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Research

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Article
Core/Shell Glycine-Polyvinyl Alcohol/Polycaprolactone Nanofibrous Membrane Intended for Guided Bone Regeneration: Development and Characterization
Coatings 2021, 11(9), 1130; https://doi.org/10.3390/coatings11091130 - 17 Sep 2021
Cited by 1 | Viewed by 965
Abstract
Glycine (Gly), which is the simplest amino acid, induces the inflammation response and enhances bone mass density, and particularly its β polymorph has superior mechanical and piezoelectric properties. Therefore, electrospinning of Gly with any polymer, including polyvinyl alcohol (PVA), has a great potential [...] Read more.
Glycine (Gly), which is the simplest amino acid, induces the inflammation response and enhances bone mass density, and particularly its β polymorph has superior mechanical and piezoelectric properties. Therefore, electrospinning of Gly with any polymer, including polyvinyl alcohol (PVA), has a great potential in biomedical applications, such as guided bone regeneration (GBR) application. However, their application is limited due to a fast degradation rate and undesirable mechanical and physical properties. Therefore, encapsulation of Gly and PVA fiber within a poly(ε-caprolactone) (PCL) shell provides a slower degradation rate and improves the mechanical, chemical, and physical properties. A membrane intended for GBR application is a barrier membrane used to guide alveolar bone regeneration by preventing fast-proliferating cells from growing into the bone defect site. In the present work, a core/shell nanofibrous membrane, composed of PCL as shell and PVA:Gly as core, was developed utilizing the coaxial electrospinning technique and characterized morphologically, mechanically, physically, chemically, and thermally. Moreover, the characterization results of the core/shell membrane were compared to monolithic electrospun PCL, PVA, and PVA:Gly fibrous membranes. The results showed that the core-shell membrane appears to be a good candidate for GBR application with a nano-scale fiber of 412 ± 82 nm and microscale pore size of 6.803 ± 0.035 μm. Moreover, the wettability of 47.4 ± 2.2° contact angle (C.A) and mechanical properties of 135 ± 3.05 MPa average modulus of elasticity, 4.57 ± 0.04 MPa average ultimate tensile stress (UTS), and 39.43% ± 0.58% average elongation at break are desirable and suitable for GBR application. Furthermore, the X-ray diffraction (XRD) and transmission electron microscopy (TEM) results exhibited the formation of β-Gly. Full article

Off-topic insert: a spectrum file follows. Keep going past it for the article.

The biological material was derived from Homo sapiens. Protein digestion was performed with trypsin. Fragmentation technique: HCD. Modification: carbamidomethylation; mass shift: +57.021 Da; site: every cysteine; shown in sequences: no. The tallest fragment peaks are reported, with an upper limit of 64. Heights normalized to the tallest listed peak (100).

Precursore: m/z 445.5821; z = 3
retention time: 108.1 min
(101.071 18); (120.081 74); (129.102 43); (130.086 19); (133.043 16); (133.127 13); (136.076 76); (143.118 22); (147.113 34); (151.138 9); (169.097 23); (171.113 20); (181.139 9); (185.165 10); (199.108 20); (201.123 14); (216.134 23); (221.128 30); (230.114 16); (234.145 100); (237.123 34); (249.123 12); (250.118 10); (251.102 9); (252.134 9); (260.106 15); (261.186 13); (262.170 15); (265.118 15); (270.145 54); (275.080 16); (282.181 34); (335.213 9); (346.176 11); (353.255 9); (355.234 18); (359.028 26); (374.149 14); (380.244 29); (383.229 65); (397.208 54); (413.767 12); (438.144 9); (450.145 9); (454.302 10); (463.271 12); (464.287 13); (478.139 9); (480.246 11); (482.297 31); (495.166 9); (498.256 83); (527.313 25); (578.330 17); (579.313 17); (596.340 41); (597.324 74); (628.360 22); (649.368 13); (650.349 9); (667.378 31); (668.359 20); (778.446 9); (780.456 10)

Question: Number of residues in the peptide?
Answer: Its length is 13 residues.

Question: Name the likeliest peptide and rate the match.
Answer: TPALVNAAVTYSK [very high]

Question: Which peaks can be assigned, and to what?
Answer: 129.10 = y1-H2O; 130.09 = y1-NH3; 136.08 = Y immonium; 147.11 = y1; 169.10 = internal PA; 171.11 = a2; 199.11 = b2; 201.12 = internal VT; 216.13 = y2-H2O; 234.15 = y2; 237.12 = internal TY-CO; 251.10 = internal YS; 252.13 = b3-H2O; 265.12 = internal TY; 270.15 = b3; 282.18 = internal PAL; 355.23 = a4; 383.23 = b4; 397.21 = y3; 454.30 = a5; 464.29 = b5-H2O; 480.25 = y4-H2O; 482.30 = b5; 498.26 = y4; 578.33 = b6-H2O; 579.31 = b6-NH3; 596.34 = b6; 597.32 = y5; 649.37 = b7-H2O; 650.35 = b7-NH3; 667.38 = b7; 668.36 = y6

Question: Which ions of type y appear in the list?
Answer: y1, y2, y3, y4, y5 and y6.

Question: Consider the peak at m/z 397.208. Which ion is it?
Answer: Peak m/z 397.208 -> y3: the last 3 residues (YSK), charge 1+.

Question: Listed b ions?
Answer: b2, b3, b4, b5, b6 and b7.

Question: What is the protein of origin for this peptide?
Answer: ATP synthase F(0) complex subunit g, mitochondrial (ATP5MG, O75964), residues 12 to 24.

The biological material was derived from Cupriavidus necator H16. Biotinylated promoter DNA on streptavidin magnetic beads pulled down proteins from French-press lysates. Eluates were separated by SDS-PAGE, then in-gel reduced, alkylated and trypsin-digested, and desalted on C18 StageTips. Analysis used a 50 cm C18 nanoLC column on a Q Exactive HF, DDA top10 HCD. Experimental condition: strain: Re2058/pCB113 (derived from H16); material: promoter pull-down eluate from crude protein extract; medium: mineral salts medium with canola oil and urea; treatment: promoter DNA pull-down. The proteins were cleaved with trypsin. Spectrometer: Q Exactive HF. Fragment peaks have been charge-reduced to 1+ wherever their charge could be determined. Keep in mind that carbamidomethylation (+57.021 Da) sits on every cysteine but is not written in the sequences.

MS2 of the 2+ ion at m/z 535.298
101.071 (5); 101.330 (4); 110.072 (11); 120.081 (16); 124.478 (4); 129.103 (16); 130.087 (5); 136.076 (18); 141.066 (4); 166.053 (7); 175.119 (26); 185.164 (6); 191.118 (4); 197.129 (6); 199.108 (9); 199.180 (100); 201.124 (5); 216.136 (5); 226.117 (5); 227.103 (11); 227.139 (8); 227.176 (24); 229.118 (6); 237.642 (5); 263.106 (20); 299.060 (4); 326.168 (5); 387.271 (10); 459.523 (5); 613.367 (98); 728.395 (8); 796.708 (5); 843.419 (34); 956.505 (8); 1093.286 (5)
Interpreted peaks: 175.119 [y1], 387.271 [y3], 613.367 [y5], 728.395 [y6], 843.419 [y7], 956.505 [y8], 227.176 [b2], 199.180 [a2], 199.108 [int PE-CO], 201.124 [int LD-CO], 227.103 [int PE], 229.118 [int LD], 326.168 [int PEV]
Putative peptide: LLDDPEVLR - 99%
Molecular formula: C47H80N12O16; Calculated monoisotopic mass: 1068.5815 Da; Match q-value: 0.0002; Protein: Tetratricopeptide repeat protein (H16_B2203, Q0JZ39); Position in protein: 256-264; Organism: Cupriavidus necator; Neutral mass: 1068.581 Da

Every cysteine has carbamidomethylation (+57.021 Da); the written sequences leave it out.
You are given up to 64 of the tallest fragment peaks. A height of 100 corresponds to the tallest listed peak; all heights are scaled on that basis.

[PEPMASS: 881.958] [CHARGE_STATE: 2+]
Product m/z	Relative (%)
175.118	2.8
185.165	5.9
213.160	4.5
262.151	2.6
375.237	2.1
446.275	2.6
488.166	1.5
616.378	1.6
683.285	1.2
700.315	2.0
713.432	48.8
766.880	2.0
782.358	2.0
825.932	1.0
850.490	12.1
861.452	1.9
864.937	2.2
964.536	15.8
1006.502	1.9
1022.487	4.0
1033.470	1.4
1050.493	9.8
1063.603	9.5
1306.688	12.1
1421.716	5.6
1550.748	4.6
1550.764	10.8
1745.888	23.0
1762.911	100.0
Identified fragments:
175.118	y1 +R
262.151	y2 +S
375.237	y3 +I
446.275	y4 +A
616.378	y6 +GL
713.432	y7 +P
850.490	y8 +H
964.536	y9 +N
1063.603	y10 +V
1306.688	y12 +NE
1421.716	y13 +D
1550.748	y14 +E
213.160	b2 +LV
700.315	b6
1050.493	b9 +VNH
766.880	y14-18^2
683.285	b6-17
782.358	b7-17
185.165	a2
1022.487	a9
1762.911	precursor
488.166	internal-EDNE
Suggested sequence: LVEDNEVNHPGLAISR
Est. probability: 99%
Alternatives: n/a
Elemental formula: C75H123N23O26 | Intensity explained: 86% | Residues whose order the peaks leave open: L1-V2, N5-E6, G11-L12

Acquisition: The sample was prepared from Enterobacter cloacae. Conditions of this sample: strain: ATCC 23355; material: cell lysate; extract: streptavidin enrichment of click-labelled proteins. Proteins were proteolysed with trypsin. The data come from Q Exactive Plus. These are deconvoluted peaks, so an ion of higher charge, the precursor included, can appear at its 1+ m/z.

(This article belongs to the Special Issue Advanced Coatings for Manufacturing Prosthetic Tubular Devices)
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Article
Shoulder Implant Manufacturer Detection by Using Deep Learning: Proposed Channel Selection Layer
Coatings 2021, 11(3), 346; https://doi.org/10.3390/coatings11030346 - 18 Mar 2021
Cited by 3 | Viewed by 880
Abstract
Total Shoulder Arthroplasty (TSA) is the process of replacing the damaged ball and socket joint in the shoulder with a prosthesis made with polyethylene and metal components. After this procedure, intervention may be required as a result of damage to the prosthesis, except [...] Read more.
Total Shoulder Arthroplasty (TSA) is the process of replacing the damaged ball and socket joint in the shoulder with a prosthesis made with polyethylene and metal components. After this procedure, intervention may be required as a result of damage to the prosthesis, except for the need for an examination regarding the prosthesis at certain periods. If the patient does not have information about the model and manufacturer of the prosthesis, the treatment process is delayed. Artificial intelligence-assisted systems can speed up the treatment process by classifying the manufacturer and model of the prosthesis. In this study, artificial intelligence methods were applied to classify shoulder implants using X-ray images. The model and manufacturer of the prosthesis is detected by using the proposed deep learning method. Besides, the most commonly used machine learning classifiers were applied for the same problem to compare the results and show the effectiveness of the proposed method. In addition, the accuracy and precision analysis and measurements of the processing times for the applied methods were performed to reveal the performance, accuracy, and efficiency of the study. In order to measure the performance of the proposed method, it was compared with studies on the same problem in the literature. As a result of the comparison, it was found that the proposed method, with an accuracy rate of 97.2%, performed better than the other studies. In the study, the implant manufacturer and model are classified in order to carry out the implant surgery process in the best way with the proposed deep learning model. With the success of the proposed system, the applicability of this model in similar prosthesis classifications has been shown. Differently from the studies in the literature, the channel selection formula is presented in the proposed deep learning method recommended for selecting the most distinctive feature filters. Full article